It goes without saying that farming of any sort involves a lot of risk. Those of us growers in the fruit industry incur a little more risk than normal. We have the same commodity and market risk as other growers, but I’d contend that we have a higher risk of weather related events.
First, there’s drought which can affect all farmers. 2012 will long be remembered by those in the midwest for the record setting drought there. It drove grain prices sky high as the markets gradually realized that despite a record-setting acreage for corn, the yields would be mediocre at best. (It actually turned out to be the 7th highest total yield.) Many of our neighbors here in the East will forget that we also had a short drought here. It caused us a great deal of mortality in a newly planted field of strawberries, which will probably take us an extra year to recover.
On the flip side of drought, is too much rain. You’ll rarely hear a grain farmer complain about too much rain, but fruit growers fret over it. Rain brings conditions favorable for disease that can disfigure fruit or even kill a tree. We work hard to use varieties and methods that prevent disease, but the most effective tool is timely application of fungicides. Which means that fruit growers are constantly watching the weather to try to prevent disease before it starts to rain.
Our most dreaded weather foe is undoubtedly hail. Two minutes of hail in a violent thunderstorm can completely destroy a crop. And not just one fruit type – but everything in every orchard. And since thunderstorms strike in the summertime, it means that all of the costs are already sunk and there is no way to retrieve them. If you’re already in debt, a hailstorm can knock you out of the game for good.
Finally, there is the spring freeze. All fruit trees go through a blooming phase, where they are especially vulnerable to cold weather. If we experience freezing temperatures for more than a few hours during bloom, we begin losing the crop. Chances are good you didn’t realize that after the big front brought us needed rain last Friday, that the resulting northly winds on Saturday ushered in freezing conditions for much of Pennsylvania. I awoke this morning and checked my thermometer right away: 32.9. I later took a look at the climate conditions page for PA, and watched an animated map of Pennsylvania temperatures Saturday night. By 4:00 AM the freezing temperatures were nearing Adams County and by 6:00 AM they were in York County, but just as they neared us… the sun rose.
Today, we were saved by the dawn. Hopefully, our luck with the weather will continue for oh, another seven months!
Our apricot block on Tuesday 4/16.
If you had told me last weekend that we’d have peaches in bloom in 4 days, I wouldn’t have believed it. The usual pattern of bloom in our orchard is pretty simple: apricots come first and last for a few days, followed by a few days of plums, followed by a few varieties of peaches. But this year, thanks to a record high temperature on Wednesday (90!) we experienced the whole cycle in 3 days. Apricots were in full bloom Tuesday, plums on Wednesday, and our first peaches were blooming Thursday. Wow!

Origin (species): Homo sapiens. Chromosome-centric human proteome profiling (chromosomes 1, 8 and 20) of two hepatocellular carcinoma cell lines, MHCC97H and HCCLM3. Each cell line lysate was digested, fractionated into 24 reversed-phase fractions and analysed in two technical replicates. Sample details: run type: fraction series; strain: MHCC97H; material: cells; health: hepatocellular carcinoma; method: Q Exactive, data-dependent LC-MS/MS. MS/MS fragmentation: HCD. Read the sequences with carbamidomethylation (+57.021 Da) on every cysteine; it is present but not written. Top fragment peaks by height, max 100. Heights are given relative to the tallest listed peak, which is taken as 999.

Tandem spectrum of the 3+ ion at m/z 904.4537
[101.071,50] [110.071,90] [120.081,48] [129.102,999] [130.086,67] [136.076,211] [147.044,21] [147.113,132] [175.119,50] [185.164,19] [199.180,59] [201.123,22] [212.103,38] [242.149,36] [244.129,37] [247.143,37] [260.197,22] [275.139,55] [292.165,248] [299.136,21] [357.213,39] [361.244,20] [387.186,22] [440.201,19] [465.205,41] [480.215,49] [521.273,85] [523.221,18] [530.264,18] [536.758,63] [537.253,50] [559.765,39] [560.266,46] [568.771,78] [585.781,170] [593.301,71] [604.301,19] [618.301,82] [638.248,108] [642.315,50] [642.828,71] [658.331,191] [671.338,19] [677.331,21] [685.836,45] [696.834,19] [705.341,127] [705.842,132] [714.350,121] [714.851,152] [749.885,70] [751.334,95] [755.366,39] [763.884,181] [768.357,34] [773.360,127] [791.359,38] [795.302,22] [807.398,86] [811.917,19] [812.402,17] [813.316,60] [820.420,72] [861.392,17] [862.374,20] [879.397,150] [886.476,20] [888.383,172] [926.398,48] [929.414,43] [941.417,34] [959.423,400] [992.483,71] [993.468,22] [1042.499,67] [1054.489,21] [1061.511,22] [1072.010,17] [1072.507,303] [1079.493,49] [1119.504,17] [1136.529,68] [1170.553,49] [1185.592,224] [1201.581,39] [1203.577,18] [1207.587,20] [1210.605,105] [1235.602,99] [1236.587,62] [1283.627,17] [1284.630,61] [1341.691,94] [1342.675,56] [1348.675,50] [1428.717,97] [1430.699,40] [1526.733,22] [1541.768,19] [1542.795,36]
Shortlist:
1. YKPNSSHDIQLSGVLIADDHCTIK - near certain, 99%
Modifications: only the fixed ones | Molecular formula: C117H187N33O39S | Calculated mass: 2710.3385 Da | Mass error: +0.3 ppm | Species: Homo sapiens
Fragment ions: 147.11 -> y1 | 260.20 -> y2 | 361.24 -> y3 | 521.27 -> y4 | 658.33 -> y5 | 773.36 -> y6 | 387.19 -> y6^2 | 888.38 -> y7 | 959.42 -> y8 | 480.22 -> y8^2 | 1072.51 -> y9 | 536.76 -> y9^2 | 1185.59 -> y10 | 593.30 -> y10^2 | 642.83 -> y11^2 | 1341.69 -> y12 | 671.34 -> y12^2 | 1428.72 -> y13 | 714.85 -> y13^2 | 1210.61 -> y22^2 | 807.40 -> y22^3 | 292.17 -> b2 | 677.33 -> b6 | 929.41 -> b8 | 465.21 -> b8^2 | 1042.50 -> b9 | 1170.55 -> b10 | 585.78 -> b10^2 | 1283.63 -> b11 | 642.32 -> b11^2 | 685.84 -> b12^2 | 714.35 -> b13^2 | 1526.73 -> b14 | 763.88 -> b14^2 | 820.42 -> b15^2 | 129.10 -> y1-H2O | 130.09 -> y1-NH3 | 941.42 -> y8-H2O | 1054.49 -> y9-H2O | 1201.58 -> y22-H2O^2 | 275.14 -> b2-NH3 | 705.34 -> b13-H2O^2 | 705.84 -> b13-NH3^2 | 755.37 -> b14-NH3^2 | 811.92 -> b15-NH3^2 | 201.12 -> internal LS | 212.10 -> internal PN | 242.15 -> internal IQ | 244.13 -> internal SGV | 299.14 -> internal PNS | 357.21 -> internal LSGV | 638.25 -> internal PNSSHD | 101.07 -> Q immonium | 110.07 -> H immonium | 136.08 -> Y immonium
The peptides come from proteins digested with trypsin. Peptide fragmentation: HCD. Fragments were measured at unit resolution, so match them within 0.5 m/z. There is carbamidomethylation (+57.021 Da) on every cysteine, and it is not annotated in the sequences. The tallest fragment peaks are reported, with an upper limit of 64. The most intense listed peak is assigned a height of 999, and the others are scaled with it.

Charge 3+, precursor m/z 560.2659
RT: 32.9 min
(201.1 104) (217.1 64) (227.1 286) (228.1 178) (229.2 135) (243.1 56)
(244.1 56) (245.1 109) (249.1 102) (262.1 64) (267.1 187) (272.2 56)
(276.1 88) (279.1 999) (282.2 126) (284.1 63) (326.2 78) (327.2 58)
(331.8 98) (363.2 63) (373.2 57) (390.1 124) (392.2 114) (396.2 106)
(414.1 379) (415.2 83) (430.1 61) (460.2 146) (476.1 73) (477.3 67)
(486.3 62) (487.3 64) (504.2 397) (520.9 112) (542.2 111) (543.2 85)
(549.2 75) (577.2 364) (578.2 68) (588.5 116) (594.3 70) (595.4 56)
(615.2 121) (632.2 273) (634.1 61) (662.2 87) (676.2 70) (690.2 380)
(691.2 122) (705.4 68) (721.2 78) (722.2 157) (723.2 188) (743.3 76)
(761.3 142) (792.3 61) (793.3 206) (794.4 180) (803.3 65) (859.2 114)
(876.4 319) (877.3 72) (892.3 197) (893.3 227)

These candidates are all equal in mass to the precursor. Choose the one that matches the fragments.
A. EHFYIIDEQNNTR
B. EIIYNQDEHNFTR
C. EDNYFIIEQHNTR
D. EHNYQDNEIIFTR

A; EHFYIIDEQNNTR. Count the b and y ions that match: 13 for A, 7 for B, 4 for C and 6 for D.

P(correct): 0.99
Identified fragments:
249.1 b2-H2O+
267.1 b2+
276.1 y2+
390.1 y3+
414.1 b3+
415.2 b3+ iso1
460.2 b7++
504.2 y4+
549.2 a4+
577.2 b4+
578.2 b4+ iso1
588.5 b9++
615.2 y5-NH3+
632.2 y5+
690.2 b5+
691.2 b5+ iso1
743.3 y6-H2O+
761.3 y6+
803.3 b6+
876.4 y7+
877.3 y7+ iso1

Bloom has a big impact on the orchard. First of all, it means that it is time to be done pruning (we’re not). It means that the trees are highly vulnerable to disease from any passing shower (we had a 30 hour wetting period on Friday causing us to scramble to provide protection). It means that we have a very narrow window of opportunity to try to blossom thin our peaches in order to reduce the hand thinning work that will need to be done later in the season. And it also means that anything we are going to plant needs to be in the ground very soon, which means we are spreading lime, fertlizer, and marking rows. Throw in two flat tires, a broken drive belt on the sprayer, and a few other mechanical issues, and needless to say, it was a really busy week.
With all of this work going on, it is easy to miss the beauty around us. I was thinning some peach blossoms by hand when it occured to me that… well, it was a really “pretty” job. Heck, some people might even pay to stand in an orchard of blooms on a bright sunny day and run their hands across the limbs to knock off a few flowers!
The weather forecast calls for a little more seasonal weather this week, which is fine with me.
I’d like to stop — ok, maybe just slow down — and smell the flowers a little, before they are all gone.
I’ve just completed my first full week of work on the farm. This is the time of the year when there is a lot of… hurry up and wait. As I mentioned before, our pruning is a little behind schedule, but so is spring. In fact, it was 19 at my house earlier this week. So we aren’t too stressed about the pruning progress. It looks like all will be done in time.
As I was out in the field this week catching up on the pruning progress, I noticed something white down at the big pond. Many of you hunters out there know the sensation… there is something down there that isn’t always there: it must be an animal. White at the top, white at the bottom, brown in between and standing at the edge of the pond. Sure enough it was a big eagle. I continued on my path which came close to the pond and the eagle rose up into a locust tree as if to show off. He was immense, and unafraid. Hopefully he found one of those muskrats that have been digging in the bank. This is exactly the kind of thing you don’t get to see while working in an office.
There are a lot of things I know I’m going to love about this new adventure. And the best part is that I don’t even know what all those things will be. Because every day is different.